i have no idea what ‘onechanbara’ means, but i definitely have a handle on the next three words that comprise the subtitle of the wii version of this game — bikini zombie slayers. after reading those words and realizing they are part of the title of a video game, there are only two reasonable reactions — 1) you think any game called that must be amazingly stupid and decide you have no interest in it or 2) you stopped reading this sentence long ago to open a new tab and see how much next-day shipping is at ebgames.com and how many copies of onechanbara they have in stock. it’s rare that you can decide whether you want to play a game solely based on the title, but this is one of those times.
two different onechanbara games were released recently, one for the wii and one for the xbox 360. bikini zombie slayers on the wii is technically the sequel to bikini samurai squad on the 360. i hope it’s not ruining the surprise to say that i’m a big fan of these two games, despite all the largely negative reviews. x-play on the g4 channel rated both the xbox 360 onechanbara game and the wii version an impressive one out of five stars. are the onechanbara games really that bad? is something wrong with me that i like them? i think the answer to both those questions is a definitive ‘no,’ because i think these particular negative reviews say more about video game journalism than about the games themselves.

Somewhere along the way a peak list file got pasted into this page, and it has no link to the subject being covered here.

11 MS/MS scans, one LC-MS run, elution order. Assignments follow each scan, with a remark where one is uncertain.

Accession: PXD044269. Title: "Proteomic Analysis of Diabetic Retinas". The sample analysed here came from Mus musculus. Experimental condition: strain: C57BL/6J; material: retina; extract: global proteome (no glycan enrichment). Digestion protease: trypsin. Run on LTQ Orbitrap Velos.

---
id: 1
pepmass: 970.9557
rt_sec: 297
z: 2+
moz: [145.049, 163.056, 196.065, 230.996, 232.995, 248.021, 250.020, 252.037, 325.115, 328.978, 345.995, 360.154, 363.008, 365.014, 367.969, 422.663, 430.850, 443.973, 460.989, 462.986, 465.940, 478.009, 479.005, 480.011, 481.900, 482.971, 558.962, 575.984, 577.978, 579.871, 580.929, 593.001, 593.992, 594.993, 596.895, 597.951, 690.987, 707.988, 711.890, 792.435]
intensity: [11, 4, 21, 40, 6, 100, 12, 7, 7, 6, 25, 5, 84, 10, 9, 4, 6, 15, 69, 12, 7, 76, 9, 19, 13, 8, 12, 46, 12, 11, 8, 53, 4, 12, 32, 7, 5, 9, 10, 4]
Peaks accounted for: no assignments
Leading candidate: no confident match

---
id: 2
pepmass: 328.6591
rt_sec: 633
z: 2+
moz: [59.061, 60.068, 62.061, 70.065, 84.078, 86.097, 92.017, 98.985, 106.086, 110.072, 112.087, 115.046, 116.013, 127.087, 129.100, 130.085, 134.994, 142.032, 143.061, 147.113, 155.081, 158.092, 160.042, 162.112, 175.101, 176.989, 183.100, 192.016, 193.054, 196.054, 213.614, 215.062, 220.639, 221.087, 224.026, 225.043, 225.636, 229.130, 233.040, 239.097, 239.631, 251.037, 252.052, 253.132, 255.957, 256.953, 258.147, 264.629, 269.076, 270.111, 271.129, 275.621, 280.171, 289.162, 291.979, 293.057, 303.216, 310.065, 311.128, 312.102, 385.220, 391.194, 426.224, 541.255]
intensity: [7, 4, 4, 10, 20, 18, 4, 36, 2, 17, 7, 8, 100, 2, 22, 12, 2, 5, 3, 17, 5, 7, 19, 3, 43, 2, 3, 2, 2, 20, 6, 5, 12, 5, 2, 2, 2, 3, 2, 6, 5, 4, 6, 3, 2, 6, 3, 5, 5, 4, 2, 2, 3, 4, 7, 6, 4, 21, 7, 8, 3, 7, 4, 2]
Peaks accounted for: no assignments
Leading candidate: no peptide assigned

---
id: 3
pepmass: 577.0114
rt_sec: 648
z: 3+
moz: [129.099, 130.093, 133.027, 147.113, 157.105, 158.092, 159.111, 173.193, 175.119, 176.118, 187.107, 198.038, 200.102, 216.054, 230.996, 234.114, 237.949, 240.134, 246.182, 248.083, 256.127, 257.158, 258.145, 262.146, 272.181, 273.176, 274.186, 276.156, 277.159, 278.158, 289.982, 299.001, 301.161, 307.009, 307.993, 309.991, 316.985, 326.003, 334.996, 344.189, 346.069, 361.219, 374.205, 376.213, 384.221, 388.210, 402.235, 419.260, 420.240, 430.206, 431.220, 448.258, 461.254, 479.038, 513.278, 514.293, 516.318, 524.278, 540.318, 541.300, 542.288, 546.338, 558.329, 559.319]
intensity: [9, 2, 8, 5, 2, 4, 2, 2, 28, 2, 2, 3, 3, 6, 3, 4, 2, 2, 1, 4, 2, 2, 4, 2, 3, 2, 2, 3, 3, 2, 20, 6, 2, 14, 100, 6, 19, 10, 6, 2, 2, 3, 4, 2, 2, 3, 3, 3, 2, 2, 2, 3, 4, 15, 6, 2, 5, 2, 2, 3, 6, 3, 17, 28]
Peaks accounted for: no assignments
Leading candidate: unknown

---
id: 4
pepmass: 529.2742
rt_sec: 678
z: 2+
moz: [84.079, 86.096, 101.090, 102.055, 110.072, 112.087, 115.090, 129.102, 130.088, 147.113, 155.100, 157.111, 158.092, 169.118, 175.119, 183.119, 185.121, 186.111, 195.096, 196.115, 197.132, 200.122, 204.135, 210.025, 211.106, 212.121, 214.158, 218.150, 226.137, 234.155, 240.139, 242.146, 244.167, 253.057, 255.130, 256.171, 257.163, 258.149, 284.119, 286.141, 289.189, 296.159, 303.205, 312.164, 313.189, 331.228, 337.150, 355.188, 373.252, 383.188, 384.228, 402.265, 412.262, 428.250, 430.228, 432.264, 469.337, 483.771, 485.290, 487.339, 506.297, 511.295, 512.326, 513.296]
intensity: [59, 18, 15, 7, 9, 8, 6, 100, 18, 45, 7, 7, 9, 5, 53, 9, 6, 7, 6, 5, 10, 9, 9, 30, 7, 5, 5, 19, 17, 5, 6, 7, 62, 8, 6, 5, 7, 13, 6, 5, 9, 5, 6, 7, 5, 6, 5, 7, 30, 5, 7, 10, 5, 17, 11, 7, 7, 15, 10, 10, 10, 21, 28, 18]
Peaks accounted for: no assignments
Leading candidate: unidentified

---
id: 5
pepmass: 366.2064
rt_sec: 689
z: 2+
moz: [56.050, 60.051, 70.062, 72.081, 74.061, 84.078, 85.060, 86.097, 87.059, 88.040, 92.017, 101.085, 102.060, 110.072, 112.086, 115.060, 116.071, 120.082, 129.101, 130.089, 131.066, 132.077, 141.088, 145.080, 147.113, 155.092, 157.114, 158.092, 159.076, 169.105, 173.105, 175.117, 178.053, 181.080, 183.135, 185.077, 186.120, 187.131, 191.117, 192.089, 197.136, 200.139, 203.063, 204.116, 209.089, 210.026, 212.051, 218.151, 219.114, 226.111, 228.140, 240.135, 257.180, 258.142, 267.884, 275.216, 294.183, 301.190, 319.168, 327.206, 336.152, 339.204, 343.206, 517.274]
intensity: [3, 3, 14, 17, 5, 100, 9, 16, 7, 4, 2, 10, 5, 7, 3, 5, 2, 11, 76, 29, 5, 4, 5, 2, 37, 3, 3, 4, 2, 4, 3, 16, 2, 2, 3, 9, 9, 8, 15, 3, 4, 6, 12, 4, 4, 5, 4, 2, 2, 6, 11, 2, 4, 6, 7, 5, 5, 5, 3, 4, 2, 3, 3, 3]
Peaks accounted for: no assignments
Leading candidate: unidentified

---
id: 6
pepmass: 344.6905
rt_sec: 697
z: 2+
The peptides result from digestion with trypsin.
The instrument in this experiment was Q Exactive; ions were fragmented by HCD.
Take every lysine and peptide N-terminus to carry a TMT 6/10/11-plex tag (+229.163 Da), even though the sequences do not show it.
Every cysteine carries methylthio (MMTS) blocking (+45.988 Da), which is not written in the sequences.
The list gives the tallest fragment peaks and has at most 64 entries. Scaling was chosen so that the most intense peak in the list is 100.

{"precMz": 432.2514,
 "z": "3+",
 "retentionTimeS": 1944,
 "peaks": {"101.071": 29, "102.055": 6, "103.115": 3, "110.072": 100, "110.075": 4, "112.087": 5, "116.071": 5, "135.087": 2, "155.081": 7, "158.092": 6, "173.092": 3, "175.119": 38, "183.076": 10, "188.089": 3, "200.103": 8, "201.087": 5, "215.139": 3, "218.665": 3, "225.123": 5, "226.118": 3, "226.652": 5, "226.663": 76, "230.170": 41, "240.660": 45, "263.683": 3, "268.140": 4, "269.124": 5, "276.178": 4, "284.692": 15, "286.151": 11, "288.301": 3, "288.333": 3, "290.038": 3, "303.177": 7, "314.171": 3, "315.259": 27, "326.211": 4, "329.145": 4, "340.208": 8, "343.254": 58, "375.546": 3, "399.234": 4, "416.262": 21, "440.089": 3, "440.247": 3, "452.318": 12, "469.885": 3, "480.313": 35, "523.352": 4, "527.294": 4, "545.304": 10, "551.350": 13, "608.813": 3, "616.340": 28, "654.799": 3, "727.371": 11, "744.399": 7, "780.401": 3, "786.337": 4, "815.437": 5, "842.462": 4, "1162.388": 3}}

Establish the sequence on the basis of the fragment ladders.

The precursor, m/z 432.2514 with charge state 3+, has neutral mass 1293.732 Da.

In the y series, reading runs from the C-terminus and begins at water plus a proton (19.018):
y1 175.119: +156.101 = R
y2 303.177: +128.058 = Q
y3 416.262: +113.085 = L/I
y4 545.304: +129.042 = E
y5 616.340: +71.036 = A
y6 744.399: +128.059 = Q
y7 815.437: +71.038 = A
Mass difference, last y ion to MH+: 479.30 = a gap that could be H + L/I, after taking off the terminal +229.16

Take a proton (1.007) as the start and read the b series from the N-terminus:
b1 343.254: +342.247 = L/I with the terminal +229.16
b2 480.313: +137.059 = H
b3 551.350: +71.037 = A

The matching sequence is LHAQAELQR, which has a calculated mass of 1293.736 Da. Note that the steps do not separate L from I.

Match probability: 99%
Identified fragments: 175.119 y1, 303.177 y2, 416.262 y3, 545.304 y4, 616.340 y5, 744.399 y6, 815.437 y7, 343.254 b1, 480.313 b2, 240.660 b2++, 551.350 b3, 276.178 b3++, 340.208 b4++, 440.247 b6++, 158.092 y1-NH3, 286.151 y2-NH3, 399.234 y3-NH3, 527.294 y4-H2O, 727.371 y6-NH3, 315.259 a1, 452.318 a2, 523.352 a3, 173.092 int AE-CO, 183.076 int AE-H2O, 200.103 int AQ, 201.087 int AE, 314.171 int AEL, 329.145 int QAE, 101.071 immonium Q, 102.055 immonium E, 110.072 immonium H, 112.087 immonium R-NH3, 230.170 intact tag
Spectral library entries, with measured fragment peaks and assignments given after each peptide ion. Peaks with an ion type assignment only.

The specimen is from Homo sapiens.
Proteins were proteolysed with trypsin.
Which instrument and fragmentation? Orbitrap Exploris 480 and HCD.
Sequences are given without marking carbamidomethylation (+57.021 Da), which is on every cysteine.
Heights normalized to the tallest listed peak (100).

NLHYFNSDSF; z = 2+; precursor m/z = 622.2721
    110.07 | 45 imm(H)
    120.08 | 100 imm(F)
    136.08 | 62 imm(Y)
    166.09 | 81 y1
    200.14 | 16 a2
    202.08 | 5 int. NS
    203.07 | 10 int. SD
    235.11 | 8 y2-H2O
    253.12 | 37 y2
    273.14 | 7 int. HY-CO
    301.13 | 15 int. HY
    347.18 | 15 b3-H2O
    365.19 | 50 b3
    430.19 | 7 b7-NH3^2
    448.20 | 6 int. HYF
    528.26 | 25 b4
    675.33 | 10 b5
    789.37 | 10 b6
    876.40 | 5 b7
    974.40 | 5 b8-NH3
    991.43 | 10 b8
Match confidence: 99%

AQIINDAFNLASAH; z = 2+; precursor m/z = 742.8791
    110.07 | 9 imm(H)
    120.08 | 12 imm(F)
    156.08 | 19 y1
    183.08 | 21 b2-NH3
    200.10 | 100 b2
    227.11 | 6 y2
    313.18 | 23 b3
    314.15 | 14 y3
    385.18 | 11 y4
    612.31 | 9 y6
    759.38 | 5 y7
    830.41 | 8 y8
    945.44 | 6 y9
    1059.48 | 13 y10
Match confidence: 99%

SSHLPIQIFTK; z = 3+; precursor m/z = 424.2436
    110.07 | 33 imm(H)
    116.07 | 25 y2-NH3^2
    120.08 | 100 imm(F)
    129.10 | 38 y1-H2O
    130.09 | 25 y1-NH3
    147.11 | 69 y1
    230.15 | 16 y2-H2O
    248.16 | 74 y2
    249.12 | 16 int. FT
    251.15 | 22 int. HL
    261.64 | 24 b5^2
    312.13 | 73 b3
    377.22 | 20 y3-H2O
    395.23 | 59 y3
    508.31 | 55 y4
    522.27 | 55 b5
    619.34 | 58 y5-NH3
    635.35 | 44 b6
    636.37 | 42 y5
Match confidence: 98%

it’s obvious that, as a story-telling medium, video games are still quite immature. game developers don’t seem ready to address mature themes in the same way as other forms of art, likely because game censors and the general public don’t seem ready to accept any attempts (e.g. mass effect, the gta hot coffee silliness). less talked about, though, is the fact that the video game media also has a lot of growing up to do, not just video games themselves. the complexity and diversity of the video game world is equitable to that of film, but video game reviews are typically no where near as sophisticated as those written by film critics.
until fairly recently, jon and i would rate films on a quantitative scale (e.g., five stars). we abandoned this practice because, while it seems natural at first glance, comparing films this way just isn’t always that useful or fair. can you really break down the ‘quality’ of a film into numeric ratings on characteristics like acting, writing, direction, photography, music, etc? is it really fair to compare films like schindler’s list and evil dead 2 on the same scale? both are amazing pieces of art, but they have little in common besides the fact they can be viewed using the same technology. judging these films using the same criteria is a disservice to both.